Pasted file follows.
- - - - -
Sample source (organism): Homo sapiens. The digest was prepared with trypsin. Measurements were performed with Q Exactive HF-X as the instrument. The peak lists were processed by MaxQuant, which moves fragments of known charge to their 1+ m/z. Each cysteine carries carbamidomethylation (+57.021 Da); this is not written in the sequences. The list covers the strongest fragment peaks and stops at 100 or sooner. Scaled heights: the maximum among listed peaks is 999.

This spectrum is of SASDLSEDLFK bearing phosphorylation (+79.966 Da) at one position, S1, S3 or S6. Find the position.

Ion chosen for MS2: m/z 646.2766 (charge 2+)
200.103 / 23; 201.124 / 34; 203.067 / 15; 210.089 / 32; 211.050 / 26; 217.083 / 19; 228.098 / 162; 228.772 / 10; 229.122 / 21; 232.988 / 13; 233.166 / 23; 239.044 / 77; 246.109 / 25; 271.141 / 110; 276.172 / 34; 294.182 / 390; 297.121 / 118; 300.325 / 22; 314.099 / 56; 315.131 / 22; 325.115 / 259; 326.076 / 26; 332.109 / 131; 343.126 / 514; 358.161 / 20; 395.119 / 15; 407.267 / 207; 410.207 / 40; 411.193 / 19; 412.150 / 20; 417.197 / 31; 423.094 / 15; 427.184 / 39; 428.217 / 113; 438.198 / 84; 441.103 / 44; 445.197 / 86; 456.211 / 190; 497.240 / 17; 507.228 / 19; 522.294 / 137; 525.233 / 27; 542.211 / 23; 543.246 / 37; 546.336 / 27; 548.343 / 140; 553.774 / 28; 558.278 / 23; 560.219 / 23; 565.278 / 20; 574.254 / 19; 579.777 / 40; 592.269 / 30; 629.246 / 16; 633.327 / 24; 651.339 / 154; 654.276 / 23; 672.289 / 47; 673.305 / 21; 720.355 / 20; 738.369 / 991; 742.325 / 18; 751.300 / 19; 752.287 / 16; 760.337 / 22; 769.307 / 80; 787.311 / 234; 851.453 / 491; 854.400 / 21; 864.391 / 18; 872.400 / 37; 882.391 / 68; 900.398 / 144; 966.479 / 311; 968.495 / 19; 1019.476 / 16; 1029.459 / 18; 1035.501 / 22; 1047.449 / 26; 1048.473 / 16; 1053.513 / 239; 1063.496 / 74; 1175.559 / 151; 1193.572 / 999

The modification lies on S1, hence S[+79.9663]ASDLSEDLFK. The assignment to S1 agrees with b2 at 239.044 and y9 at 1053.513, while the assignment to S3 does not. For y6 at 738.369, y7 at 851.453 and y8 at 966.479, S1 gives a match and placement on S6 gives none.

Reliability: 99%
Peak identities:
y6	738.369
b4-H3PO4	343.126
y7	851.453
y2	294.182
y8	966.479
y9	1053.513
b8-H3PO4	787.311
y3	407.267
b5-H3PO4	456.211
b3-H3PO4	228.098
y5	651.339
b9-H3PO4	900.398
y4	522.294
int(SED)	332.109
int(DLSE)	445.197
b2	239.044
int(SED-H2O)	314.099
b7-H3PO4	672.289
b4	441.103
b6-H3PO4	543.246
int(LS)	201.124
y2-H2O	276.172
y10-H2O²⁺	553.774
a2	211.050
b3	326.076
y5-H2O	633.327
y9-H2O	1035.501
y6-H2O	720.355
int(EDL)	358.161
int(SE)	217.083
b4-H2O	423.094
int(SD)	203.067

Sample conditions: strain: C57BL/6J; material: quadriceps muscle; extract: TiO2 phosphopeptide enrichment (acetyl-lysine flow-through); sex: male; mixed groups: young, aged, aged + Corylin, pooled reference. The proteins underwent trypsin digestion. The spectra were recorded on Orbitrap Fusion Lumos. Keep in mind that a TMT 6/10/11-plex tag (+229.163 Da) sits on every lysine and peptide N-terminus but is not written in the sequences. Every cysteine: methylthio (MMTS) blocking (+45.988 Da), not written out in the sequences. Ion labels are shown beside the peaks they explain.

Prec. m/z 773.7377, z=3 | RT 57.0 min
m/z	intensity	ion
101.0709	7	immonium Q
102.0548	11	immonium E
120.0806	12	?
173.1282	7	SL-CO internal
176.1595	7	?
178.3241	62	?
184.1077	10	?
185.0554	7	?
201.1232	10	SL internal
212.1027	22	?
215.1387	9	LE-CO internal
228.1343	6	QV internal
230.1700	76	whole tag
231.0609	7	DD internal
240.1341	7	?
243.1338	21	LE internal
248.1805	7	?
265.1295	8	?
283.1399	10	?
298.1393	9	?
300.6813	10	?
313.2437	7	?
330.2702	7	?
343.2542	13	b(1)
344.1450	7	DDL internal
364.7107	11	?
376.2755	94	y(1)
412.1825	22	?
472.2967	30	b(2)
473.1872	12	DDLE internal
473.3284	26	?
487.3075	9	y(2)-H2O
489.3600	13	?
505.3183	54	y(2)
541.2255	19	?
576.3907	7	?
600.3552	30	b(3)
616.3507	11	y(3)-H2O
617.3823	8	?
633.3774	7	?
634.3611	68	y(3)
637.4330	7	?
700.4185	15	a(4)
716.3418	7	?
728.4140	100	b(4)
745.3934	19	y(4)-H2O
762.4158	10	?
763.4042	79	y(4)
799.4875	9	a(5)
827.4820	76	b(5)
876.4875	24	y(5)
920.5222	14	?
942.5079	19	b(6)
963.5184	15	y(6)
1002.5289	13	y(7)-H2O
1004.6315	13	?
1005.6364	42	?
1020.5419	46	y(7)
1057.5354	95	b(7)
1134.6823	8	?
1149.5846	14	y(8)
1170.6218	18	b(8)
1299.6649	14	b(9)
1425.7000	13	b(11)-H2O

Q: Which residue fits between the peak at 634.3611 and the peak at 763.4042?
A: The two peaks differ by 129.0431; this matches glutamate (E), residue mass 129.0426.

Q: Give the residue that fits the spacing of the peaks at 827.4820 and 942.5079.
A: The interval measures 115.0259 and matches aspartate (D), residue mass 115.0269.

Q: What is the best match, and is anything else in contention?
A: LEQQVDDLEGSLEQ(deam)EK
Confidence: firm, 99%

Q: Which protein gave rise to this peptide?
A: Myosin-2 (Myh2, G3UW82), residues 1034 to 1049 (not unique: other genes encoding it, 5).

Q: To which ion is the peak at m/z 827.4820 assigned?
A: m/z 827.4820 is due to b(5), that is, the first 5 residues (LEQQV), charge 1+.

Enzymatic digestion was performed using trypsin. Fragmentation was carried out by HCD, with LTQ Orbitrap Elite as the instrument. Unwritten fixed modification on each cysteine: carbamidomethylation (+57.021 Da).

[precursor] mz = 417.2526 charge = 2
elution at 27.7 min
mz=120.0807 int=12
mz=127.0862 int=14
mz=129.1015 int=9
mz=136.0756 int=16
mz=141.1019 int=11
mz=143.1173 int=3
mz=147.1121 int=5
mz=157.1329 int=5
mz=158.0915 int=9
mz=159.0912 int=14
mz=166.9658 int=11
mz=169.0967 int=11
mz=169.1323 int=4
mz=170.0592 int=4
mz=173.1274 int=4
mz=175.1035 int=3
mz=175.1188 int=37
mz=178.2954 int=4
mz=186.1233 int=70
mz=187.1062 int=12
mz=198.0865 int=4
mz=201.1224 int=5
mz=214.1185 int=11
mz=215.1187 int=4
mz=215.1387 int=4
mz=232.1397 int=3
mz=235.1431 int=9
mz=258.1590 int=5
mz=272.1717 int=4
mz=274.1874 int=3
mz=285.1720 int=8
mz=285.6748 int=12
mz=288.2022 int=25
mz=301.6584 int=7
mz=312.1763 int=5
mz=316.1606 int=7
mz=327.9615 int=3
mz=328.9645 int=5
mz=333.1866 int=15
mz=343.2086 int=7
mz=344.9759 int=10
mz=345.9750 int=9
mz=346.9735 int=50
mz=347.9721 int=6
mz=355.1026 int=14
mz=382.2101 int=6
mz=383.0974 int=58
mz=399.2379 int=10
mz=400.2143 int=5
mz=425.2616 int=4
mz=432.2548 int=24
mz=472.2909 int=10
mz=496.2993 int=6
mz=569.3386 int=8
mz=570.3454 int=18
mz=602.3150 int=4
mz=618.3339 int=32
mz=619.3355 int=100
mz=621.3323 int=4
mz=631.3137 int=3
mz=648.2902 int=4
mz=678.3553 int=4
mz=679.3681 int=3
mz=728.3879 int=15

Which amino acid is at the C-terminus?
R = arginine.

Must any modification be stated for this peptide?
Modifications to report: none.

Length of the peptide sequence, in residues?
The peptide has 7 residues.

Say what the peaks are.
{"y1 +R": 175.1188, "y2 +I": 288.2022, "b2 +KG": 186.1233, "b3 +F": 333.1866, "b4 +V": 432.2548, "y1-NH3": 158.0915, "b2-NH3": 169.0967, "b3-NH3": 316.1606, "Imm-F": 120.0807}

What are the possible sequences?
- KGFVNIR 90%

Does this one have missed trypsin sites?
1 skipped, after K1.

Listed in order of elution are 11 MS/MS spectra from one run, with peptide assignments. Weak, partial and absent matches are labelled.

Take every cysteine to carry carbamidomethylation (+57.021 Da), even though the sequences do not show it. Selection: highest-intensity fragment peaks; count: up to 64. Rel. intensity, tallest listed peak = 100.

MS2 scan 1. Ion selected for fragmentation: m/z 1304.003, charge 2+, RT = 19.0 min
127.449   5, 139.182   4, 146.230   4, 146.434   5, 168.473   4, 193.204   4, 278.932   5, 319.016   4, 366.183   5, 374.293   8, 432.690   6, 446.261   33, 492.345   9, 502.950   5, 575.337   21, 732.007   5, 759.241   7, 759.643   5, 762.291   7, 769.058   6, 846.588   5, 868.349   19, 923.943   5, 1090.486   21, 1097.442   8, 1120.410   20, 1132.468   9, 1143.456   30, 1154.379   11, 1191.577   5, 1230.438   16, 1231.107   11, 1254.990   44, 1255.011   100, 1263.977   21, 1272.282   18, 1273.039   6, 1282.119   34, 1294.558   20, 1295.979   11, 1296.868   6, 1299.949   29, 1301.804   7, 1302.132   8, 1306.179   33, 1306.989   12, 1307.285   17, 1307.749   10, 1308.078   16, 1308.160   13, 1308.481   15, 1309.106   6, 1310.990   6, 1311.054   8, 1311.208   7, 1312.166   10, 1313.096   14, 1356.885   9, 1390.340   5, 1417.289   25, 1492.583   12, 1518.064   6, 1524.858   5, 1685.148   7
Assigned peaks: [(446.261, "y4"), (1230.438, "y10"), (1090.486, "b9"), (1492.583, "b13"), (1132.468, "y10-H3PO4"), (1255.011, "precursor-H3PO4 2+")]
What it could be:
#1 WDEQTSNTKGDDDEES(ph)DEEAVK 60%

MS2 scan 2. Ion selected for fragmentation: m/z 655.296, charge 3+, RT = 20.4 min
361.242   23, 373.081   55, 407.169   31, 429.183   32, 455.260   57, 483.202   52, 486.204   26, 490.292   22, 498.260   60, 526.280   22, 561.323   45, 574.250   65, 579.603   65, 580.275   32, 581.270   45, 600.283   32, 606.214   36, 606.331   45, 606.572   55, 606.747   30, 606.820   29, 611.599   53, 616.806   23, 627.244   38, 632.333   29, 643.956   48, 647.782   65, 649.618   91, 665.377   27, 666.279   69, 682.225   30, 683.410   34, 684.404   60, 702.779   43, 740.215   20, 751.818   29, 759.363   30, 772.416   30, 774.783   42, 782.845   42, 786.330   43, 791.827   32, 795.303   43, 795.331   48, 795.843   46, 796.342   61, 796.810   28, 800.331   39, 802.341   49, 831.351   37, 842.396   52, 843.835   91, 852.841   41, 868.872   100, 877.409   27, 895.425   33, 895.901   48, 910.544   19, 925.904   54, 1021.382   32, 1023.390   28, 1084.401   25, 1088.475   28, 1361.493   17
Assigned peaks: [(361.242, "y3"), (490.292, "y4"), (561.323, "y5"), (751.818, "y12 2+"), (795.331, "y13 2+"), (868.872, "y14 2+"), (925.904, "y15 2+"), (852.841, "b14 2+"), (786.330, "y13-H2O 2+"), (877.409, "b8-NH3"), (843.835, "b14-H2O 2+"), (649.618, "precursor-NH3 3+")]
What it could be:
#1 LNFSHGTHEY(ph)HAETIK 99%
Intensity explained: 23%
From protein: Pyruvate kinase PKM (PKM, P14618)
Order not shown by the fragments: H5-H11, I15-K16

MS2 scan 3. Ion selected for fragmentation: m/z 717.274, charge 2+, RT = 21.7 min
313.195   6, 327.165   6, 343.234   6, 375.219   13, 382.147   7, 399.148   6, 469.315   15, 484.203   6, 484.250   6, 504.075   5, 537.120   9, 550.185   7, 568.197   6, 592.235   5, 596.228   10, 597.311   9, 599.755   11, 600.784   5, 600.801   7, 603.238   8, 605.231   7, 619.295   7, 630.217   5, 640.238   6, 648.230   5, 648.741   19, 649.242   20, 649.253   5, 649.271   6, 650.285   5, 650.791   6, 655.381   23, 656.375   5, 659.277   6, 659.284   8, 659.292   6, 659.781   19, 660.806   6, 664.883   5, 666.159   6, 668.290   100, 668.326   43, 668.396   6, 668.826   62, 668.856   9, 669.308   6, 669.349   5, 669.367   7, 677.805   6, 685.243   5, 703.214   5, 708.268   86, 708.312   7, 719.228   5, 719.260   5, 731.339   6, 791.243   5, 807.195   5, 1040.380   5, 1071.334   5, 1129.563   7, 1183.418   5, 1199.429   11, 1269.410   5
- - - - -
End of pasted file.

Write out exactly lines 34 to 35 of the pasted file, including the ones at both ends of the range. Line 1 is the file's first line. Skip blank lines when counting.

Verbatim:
y9-H2O	1035.501
y6-H2O	720.355